While browsing the RTS (Orlando) library some months ago, this four volume set caught my eye: “Dictionary of Daily Life in Biblical and Post-Biblical Antiquity.” After looking at it a bit I put it on my “to get” book list. Since then I did get it on Logos for around $60. (As a side, you can also get a one volume copy on Amazon for around $75 or a four volume set elsewhere online).
Dictionary of Daily Life is a great resource to help students of Scripture learn a ton more about the background of OT and NT concepts and items such as armies, boats/ships, childbirth/children, education, medicine, trade, weapons, and so on. Each entry in this dictionary has the same format: a very short summary of the term/concept, the OT and NT descriptions/examples of it, the Near Eastern description/examples, the Greco-Roman world description/examples, the Jewish description/examples, and the Christian (post-biblical) description/examples. Following each entry there is a short bibliography for those who want to dig deeper into other resources.
Let me give an excerpt for those interested. Here’s the opening general summary of the entry “Armies.”
The use of force by armed soldiers for offensive or defensive purposes was universal in the ancient world. While the people of most cities and small kingdoms were prepared to gather a militia and defend themselves at need, large kingdoms and empires employed standing armies of professional soldiers whose business was to train for war and carry out the campaigns of the sovereign.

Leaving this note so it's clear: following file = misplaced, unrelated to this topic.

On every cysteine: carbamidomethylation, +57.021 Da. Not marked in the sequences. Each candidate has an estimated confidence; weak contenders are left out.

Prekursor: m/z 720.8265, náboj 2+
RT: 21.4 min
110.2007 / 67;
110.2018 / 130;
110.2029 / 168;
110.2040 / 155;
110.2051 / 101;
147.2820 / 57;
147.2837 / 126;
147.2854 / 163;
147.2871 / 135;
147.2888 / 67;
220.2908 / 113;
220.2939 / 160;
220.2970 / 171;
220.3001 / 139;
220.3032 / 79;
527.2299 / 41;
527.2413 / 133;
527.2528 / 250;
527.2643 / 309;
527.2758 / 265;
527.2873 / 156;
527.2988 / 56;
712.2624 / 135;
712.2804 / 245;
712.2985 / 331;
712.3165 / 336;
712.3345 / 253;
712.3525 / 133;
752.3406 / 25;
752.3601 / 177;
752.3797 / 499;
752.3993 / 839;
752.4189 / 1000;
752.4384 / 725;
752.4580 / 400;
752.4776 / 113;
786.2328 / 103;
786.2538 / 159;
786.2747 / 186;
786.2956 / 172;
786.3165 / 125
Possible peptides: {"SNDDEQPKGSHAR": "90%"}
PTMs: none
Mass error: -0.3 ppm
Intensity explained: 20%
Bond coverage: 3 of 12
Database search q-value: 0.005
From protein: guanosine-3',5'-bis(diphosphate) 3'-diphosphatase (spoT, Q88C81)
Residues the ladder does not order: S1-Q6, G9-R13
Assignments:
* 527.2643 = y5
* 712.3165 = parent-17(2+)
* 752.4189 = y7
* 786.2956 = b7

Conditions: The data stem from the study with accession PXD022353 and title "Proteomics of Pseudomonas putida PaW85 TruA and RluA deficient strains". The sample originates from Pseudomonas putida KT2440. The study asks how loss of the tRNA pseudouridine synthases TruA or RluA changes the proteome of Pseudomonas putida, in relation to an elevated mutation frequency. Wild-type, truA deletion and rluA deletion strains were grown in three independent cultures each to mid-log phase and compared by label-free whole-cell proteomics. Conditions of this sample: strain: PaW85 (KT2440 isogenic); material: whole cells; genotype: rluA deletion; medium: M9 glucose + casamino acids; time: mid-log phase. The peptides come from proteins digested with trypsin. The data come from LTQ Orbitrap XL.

Battlefield tactics and weapons technology were constantly changing during biblical times, with innovations often becoming a part of the identity of the nation where they were developed. The Egyptian army developed an effective chariotry, and was also able to capture fortified cities. The Assyrians developed an unstoppable military juggernaut. Though the Persians were able to launch their attack on Greece with the largest army and navy ever seen, they were still defeated by the heroic Greeks. The Greeks were known for their phalanx formation, while Alexander relied on a cavalry charge he personally led. The Romans conquered numerous countries with their disciplined legions. Hiring foreign mercenaries for these armies was also a common practice, and, together with wide-ranging military campaigns, was a primary cause of racial and cultural mixing in the ancient world
The entry on armies then goes on to discuss armies in the OT, the NT, the Near Eastern world, the Greco-Roman world, the Jewish world, and the Christian (post-biblical) world. By the way, each of these entries are very well researched and written. In my Logos version, the Bible texts are nicely linked and it’s super easy to navigate from one entry to another. Some of the entries also have images/figures. For example, under the entry for “Magic” there’s an image of a “djed” amulet which represents the backbone of Osirus and has a spell from “The Book of the Dead” inscribed on it.
I could say quite a bit more about this resource, but I want to keep this recommendation short. This book is available for preview both on Amazon and on the Logos website. If you’re interested, I do recommend checking it out. Although the articles are in-depth and detailed, they’re not necessarily written for scholars. I think many intermediate readers should be able to appreciate and benefit from this resource. Give it a look!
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